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This is a "guest post" by Ambassador Edward Peck, who returned to Tangier on May 1 on board a cruise ship, and had been hoping to show Mrs. Peck the place where he and several other future US ambassadors had studied Arabic over fifty years ago.
He found our doors closed. Disappointment all around - we were so looking forward, as the Pecks were, to a trip down memory lane. Since the visit unfortunately didn't happen, here's a virtual tour of the Legation in photos (featuring some Legation exhibits that have just been opened), along with Ambassador Peck's narrative of his return to Tangier.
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One of the first six students who attended FSI’s Arabic Language School in the old Legation building when it opened in 1961, I was both pleasantly surprised and extremely impressed by the view of Tangier from the sea as our ship arrived on May Day 2014.
The string of impressive, white high-rises all along the shoreline of the bay, and marching up the hills, were dramatic indications that there have been some very significant changes since I graduated in 1963.
Legation room: more than two centuries of diplomatic history
Although the newer parts of the city look very much like those in other countries, especially in terms of the modern shops, office buildings and condos that line the wide, clean streets, the old city, the medina/casbah, is very much like it was back then. Using my rusty but still serviceable Arabic as needed, I was able to make my way through the winding, narrow alleys to what is now TALIM, but found it closed for May Day.
"Moroccans in America" exhibit, Pavilion staircase, opened June 2014
Director Jerry Loftus and I had been communicating about the visit, and he had left instructions with the guard to be on the lookout for me, but somehow that did not work and I did not get an opportunity to actually see what the inside looks like now. Photographs are helpful, and I doubt I could find the rooms in which we studied and played ping-pong to relax, but I know it is quite different.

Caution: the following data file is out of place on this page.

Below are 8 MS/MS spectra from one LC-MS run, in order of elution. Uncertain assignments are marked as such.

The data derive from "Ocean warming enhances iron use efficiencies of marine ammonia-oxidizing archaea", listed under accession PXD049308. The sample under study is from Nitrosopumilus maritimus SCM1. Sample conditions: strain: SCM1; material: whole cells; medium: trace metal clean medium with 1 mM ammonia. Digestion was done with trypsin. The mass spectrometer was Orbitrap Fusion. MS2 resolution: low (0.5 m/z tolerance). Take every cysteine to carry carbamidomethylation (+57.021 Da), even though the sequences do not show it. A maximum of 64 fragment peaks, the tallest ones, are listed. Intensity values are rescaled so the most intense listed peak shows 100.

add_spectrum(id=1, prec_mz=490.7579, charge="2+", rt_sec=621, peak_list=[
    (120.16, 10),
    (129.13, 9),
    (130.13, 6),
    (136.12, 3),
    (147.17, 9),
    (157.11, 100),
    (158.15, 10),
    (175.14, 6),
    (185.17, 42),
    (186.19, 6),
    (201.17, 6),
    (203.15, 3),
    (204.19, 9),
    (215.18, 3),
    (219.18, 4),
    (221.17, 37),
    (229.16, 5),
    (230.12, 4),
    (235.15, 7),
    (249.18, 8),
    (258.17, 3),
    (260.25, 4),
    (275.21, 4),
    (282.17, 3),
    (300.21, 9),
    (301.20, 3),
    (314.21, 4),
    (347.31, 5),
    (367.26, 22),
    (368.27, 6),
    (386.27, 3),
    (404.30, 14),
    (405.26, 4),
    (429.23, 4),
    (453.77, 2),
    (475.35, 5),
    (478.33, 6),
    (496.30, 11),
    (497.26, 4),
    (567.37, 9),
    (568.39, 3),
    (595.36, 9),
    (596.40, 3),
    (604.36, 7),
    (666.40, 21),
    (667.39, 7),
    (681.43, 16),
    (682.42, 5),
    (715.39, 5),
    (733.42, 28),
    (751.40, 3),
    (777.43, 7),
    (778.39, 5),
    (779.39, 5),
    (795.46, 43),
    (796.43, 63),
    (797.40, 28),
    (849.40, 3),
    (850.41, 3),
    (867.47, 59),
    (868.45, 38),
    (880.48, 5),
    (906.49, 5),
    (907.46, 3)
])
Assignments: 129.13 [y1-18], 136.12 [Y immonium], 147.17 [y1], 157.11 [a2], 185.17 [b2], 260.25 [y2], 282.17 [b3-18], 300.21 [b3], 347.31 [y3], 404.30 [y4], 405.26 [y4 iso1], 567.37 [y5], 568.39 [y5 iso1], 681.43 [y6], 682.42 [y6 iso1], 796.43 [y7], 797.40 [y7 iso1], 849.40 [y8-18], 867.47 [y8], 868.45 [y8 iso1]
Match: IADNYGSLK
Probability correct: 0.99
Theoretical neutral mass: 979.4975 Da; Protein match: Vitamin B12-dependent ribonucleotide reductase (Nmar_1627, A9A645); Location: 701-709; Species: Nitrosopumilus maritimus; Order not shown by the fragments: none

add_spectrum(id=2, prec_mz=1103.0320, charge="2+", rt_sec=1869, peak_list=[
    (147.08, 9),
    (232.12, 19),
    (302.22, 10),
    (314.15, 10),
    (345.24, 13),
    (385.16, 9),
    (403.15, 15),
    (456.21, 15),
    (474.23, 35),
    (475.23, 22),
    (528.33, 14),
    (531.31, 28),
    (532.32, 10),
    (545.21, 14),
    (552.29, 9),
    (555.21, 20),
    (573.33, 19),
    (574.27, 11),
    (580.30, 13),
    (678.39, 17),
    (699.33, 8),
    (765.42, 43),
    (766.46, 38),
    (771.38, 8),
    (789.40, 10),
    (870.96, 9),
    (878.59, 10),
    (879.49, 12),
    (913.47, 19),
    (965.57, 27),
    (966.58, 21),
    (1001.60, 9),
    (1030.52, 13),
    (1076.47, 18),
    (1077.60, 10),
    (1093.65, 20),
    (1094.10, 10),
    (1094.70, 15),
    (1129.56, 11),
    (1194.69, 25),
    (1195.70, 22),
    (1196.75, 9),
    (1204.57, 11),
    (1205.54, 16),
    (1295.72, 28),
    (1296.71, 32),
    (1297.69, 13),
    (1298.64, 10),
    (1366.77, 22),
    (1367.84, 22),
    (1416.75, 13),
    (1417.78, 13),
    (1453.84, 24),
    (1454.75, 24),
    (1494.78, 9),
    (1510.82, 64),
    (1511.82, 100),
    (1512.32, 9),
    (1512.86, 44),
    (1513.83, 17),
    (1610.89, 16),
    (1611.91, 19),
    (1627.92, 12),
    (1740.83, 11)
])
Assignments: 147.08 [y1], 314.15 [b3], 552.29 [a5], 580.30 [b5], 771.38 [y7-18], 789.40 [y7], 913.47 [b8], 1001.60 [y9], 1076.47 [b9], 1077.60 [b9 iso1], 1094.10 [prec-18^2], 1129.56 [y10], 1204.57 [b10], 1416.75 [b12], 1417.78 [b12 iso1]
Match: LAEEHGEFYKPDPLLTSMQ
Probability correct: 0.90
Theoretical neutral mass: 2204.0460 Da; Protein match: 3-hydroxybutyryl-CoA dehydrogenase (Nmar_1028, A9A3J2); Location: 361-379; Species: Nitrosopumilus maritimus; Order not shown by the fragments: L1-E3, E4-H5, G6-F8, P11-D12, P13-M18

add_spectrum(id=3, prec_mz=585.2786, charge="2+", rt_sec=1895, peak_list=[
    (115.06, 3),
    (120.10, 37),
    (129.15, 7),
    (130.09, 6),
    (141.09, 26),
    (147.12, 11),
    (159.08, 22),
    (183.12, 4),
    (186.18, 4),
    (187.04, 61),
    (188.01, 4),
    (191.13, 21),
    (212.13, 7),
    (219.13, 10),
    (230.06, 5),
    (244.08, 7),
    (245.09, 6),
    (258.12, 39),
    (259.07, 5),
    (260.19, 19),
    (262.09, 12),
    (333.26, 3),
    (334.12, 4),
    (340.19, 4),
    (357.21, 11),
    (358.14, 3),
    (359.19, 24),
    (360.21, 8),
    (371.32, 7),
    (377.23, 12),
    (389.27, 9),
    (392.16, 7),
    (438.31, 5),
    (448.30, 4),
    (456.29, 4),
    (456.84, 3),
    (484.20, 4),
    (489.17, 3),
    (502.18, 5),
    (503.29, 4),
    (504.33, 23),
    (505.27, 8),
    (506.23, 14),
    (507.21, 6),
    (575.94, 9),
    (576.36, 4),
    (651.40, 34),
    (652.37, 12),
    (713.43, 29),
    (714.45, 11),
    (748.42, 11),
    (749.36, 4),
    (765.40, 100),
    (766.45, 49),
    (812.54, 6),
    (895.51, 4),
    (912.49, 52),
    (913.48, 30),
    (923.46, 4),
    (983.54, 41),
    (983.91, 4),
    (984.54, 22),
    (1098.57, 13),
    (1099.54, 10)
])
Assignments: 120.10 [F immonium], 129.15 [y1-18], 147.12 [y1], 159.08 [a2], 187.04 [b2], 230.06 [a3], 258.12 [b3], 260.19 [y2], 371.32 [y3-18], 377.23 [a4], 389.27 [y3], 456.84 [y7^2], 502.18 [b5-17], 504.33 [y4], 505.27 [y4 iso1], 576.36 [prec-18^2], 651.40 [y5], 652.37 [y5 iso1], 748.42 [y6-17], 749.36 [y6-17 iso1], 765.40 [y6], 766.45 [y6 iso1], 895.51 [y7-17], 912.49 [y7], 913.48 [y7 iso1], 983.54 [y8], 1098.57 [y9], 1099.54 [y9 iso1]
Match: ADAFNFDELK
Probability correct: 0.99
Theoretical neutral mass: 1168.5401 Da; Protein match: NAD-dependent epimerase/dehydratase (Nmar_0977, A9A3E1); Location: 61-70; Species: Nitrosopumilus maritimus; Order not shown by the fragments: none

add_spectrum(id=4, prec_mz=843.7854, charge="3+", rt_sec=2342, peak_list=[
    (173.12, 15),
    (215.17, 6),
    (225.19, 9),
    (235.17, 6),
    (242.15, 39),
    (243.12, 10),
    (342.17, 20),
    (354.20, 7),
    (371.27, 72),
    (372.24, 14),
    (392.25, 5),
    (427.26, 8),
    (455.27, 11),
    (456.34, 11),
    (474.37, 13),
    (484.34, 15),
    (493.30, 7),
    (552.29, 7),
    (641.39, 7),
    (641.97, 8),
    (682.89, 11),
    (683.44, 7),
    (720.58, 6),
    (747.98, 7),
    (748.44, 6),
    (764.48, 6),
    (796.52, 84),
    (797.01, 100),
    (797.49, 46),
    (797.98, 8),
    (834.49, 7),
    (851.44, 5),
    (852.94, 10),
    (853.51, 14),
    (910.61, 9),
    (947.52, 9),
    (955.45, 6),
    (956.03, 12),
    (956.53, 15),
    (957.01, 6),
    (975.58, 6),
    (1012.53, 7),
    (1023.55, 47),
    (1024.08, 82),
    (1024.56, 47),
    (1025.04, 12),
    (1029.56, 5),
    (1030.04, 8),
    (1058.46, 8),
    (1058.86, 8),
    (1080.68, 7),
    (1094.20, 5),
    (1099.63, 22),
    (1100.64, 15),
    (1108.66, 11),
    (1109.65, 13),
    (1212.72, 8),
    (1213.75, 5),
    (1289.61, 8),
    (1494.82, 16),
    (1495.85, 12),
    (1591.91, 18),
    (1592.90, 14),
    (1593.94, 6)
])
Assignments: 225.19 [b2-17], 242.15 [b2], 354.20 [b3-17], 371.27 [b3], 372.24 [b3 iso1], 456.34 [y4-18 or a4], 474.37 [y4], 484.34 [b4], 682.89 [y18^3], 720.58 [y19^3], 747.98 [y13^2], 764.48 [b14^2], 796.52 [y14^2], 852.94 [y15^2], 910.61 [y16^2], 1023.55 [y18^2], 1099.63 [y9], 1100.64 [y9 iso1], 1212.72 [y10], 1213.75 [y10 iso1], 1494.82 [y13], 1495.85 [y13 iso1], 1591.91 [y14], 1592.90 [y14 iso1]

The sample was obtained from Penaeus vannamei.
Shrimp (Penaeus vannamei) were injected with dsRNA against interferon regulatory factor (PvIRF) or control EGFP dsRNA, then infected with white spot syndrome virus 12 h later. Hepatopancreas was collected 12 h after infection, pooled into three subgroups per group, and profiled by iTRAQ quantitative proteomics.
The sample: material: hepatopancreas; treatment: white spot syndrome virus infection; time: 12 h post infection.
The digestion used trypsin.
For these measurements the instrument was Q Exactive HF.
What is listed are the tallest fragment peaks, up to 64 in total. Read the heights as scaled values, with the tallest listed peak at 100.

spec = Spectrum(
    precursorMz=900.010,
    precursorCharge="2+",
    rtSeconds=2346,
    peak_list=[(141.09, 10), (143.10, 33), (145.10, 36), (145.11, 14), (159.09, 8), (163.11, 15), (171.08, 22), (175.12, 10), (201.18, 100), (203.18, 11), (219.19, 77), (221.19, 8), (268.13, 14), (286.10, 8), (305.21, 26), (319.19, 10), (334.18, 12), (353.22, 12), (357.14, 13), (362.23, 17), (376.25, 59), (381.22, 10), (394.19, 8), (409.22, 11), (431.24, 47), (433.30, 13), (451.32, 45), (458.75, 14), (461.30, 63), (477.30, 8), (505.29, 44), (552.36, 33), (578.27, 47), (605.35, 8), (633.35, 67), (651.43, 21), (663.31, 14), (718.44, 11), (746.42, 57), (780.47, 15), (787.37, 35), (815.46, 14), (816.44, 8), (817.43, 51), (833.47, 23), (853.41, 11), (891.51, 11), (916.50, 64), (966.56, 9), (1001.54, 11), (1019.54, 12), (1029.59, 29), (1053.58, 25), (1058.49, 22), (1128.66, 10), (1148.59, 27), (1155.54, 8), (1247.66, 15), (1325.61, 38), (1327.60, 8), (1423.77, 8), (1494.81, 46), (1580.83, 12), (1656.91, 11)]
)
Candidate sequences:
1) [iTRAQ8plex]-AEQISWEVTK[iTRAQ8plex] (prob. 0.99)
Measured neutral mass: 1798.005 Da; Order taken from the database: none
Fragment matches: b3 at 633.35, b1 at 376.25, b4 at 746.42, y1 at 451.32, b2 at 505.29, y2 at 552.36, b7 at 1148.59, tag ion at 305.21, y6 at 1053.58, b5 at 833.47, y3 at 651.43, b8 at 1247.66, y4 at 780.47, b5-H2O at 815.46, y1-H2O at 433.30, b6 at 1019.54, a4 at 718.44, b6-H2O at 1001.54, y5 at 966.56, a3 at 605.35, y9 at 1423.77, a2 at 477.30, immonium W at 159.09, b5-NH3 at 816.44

The dining room exhibit of Marguerite McBey's sketchbooks
It was pretty run down when I did the 22-month, 6 hour days, five days per week, and had been empty since the new Consulate General had been built farther up the hill. An explorer by nature, in an empty cellar room I found three metal boxes containing about forty 78 rpm records from wartime Germany. They included some heavily propagandist music: "We’re Sailing on England Tonight" and "Deutschland Uber Alles," played by the Hermann Goering Division band; "The Horst Wessel Song," by the Adolf Hitler SS Division band. There were also many contemporary, folk song and classical records, all in excellent condition. I donated them to the Library of Congress, since no one in the CG had any idea how the boxes got there.
Exhibit of glass negative images of Tangier International Zone (opened May 2014)
In 2014, I went looking for the little house we had lived in, and found it in a tiny island of similar houses totally surrounded by multi-storey buildings. It is a pharmacy now, and I imagine that enclave of small homes will soon be a memory.
Legation courtyard: four orange trees in parterres of crushed seashells
What has not changed is the warm and outgoing population. Moroccans are justifiably known for their open, welcoming and smiling personalities, especially those in Tangier, and it was a pleasure to be among them again. The visit was brief, but wrapped in reliving very pleasant memories of a time long ago.
Ambassador Edward Peck; photos Gerald Loftus